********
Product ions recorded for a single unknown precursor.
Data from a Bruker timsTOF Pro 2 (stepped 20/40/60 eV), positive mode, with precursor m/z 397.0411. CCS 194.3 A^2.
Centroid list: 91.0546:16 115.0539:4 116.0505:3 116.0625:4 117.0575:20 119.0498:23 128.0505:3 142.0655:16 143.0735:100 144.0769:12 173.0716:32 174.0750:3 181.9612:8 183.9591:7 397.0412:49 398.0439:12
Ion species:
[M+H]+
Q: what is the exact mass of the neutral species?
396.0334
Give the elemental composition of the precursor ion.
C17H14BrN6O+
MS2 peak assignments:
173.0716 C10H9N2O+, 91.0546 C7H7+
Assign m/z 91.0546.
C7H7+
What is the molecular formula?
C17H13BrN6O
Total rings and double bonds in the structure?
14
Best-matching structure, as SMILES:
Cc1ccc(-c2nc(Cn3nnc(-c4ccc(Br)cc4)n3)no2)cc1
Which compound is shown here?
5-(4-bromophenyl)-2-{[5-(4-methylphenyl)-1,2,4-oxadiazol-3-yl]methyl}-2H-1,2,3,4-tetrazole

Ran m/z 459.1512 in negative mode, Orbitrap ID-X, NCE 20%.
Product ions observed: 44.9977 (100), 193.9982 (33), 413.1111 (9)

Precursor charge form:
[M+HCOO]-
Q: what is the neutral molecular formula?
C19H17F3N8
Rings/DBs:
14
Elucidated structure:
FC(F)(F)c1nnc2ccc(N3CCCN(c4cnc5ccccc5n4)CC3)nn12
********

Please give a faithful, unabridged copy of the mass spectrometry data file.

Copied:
Product ions recorded for a single unknown precursor.
Data from a Bruker timsTOF Pro 2 (stepped 20/40/60 eV), positive mode, with precursor m/z 397.0411. CCS 194.3 A^2.
Centroid list: 91.0546:16 115.0539:4 116.0505:3 116.0625:4 117.0575:20 119.0498:23 128.0505:3 142.0655:16 143.0735:100 144.0769:12 173.0716:32 174.0750:3 181.9612:8 183.9591:7 397.0412:49 398.0439:12
Ion species:
[M+H]+
Q: what is the exact mass of the neutral species?
396.0334
Give the elemental composition of the precursor ion.
C17H14BrN6O+
MS2 peak assignments:
173.0716 C10H9N2O+, 91.0546 C7H7+
Assign m/z 91.0546.
C7H7+
What is the molecular formula?
C17H13BrN6O
Total rings and double bonds in the structure?
14
Best-matching structure, as SMILES:
Cc1ccc(-c2nc(Cn3nnc(-c4ccc(Br)cc4)n3)no2)cc1
Which compound is shown here?
5-(4-bromophenyl)-2-{[5-(4-methylphenyl)-1,2,4-oxadiazol-3-yl]methyl}-2H-1,2,3,4-tetrazole

Ran m/z 459.1512 in negative mode, Orbitrap ID-X, NCE 20%.
Product ions observed: 44.9977 (100), 193.9982 (33), 413.1111 (9)

Precursor charge form:
[M+HCOO]-
Q: what is the neutral molecular formula?
C19H17F3N8
Rings/DBs:
14
Elucidated structure:
FC(F)(F)c1nnc2ccc(N3CCCN(c4cnc5ccccc5n4)CC3)nn12